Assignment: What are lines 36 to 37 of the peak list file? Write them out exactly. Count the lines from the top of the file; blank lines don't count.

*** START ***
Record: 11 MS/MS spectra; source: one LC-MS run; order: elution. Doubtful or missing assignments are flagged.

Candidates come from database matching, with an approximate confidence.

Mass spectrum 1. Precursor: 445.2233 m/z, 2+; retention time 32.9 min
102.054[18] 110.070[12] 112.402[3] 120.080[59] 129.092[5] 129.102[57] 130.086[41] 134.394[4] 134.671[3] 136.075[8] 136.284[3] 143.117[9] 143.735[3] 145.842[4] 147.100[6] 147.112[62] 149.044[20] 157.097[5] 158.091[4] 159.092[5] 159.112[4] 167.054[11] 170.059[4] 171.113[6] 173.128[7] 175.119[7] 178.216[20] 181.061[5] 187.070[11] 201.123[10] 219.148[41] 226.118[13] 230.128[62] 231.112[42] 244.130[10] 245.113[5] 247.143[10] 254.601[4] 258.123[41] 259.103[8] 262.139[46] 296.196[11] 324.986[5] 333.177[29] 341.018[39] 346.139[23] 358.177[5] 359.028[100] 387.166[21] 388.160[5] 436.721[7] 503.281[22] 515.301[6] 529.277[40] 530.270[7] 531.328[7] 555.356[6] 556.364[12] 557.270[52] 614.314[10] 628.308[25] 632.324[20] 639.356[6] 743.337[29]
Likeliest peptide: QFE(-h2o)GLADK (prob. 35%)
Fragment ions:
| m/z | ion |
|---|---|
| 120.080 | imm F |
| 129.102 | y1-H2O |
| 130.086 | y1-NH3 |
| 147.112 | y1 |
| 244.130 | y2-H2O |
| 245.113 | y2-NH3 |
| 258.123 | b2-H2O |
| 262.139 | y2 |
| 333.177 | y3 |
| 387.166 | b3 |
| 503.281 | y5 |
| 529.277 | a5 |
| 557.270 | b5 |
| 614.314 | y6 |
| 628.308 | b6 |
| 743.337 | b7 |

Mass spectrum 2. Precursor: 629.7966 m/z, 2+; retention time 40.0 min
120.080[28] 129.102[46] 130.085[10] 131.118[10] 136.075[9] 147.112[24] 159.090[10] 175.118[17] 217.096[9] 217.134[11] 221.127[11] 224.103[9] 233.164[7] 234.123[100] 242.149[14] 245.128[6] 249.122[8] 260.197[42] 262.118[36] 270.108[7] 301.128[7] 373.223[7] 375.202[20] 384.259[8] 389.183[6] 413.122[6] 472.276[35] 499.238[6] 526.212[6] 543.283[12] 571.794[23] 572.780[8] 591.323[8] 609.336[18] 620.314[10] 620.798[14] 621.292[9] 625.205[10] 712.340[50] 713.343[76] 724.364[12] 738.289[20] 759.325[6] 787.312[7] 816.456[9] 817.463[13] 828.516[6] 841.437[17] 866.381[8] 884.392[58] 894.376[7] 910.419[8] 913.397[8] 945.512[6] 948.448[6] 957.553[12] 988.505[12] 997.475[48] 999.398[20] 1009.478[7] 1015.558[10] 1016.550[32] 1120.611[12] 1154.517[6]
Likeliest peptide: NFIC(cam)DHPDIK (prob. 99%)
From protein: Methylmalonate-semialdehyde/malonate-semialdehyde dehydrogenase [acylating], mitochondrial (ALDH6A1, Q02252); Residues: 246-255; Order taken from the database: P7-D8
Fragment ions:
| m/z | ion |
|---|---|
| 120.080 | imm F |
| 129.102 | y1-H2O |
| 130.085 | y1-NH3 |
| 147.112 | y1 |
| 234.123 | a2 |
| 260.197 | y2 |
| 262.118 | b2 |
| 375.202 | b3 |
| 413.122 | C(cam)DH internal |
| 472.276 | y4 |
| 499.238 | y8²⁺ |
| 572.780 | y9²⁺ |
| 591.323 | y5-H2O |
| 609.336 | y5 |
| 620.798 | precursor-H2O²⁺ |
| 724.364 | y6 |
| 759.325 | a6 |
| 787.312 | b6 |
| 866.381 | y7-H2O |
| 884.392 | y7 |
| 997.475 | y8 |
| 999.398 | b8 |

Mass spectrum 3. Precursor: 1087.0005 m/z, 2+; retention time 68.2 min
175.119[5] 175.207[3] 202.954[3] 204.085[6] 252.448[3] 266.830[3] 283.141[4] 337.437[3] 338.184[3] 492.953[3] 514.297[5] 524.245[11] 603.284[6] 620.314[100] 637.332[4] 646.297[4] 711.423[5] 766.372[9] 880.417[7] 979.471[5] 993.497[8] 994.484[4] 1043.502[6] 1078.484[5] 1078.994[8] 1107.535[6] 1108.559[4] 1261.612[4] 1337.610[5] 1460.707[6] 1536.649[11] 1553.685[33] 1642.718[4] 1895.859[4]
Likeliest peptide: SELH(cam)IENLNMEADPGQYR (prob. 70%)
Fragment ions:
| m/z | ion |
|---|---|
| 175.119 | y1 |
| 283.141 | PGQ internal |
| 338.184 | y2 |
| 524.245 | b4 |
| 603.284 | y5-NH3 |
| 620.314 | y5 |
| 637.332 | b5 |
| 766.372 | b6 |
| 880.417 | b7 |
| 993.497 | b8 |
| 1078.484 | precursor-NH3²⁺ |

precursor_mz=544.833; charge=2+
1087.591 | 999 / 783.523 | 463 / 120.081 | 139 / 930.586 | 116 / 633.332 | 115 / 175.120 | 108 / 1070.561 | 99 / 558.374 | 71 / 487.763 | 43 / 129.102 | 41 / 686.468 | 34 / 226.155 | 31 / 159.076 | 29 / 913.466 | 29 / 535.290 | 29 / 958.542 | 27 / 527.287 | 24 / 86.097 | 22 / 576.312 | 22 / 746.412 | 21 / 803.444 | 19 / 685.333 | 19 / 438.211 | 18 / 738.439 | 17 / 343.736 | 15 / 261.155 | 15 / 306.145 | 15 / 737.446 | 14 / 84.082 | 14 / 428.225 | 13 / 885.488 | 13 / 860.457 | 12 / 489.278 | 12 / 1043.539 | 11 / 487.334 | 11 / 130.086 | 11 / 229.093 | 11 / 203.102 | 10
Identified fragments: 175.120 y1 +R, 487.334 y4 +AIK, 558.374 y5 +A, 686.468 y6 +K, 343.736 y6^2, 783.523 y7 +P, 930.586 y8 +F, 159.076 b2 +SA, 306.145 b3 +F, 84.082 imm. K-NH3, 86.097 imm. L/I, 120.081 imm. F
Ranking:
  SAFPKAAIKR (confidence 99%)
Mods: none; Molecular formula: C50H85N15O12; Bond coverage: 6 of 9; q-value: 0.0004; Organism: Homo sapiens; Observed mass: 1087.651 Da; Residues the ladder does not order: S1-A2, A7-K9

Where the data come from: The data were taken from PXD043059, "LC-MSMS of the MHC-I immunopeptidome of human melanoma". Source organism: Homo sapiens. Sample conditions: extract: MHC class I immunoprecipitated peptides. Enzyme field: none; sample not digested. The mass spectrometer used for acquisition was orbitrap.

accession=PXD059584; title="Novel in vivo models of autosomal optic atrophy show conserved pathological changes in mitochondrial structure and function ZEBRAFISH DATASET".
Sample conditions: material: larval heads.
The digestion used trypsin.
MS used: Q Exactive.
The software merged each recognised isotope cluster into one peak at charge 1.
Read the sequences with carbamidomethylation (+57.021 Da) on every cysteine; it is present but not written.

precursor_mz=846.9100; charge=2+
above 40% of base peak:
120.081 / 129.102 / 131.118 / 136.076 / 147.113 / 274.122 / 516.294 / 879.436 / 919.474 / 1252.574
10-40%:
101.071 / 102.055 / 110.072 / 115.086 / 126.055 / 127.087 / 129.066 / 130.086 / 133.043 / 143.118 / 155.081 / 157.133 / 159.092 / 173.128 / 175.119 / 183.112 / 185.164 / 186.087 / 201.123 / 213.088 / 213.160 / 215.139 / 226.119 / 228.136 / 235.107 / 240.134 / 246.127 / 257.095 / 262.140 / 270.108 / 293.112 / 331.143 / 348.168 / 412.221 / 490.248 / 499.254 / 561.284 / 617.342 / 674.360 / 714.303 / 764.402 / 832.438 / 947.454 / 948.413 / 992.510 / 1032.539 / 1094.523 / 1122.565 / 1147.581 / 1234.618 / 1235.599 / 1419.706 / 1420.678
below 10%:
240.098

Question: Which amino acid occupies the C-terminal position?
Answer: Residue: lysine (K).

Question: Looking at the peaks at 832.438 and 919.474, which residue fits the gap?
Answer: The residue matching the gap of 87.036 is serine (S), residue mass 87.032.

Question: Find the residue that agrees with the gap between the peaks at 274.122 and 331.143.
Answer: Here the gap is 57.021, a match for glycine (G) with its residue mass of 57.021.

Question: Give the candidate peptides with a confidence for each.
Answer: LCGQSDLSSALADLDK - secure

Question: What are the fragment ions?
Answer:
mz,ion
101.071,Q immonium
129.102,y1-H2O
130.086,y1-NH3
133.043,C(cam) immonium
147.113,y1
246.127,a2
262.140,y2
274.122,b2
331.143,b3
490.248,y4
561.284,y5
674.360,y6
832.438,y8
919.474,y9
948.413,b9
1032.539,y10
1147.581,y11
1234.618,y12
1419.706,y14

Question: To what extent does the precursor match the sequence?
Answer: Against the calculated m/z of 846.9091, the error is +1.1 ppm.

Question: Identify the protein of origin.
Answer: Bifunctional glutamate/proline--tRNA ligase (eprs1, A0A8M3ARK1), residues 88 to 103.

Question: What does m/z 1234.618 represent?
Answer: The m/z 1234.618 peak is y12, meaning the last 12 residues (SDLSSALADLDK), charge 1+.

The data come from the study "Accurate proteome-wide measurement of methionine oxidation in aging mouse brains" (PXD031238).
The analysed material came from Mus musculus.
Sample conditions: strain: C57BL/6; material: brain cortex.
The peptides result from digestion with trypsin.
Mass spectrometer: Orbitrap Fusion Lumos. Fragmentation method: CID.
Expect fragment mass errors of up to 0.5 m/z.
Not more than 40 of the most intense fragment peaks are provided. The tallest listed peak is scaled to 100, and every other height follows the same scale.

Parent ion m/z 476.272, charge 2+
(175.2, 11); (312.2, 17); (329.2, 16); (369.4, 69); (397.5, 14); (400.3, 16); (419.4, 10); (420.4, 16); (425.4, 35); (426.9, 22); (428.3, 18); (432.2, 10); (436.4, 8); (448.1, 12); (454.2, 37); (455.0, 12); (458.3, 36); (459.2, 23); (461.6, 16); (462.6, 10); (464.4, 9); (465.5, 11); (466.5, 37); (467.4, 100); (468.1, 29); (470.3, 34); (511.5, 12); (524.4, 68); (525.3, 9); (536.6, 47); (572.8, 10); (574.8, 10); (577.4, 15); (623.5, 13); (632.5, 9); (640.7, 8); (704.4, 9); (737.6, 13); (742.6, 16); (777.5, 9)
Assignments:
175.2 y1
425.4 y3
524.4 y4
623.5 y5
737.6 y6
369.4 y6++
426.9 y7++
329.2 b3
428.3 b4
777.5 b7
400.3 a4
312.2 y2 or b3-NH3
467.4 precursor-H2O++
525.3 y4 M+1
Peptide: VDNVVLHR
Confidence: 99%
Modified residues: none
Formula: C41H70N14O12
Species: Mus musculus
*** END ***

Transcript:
| 234.123 | a2 |
| 260.197 | y2 |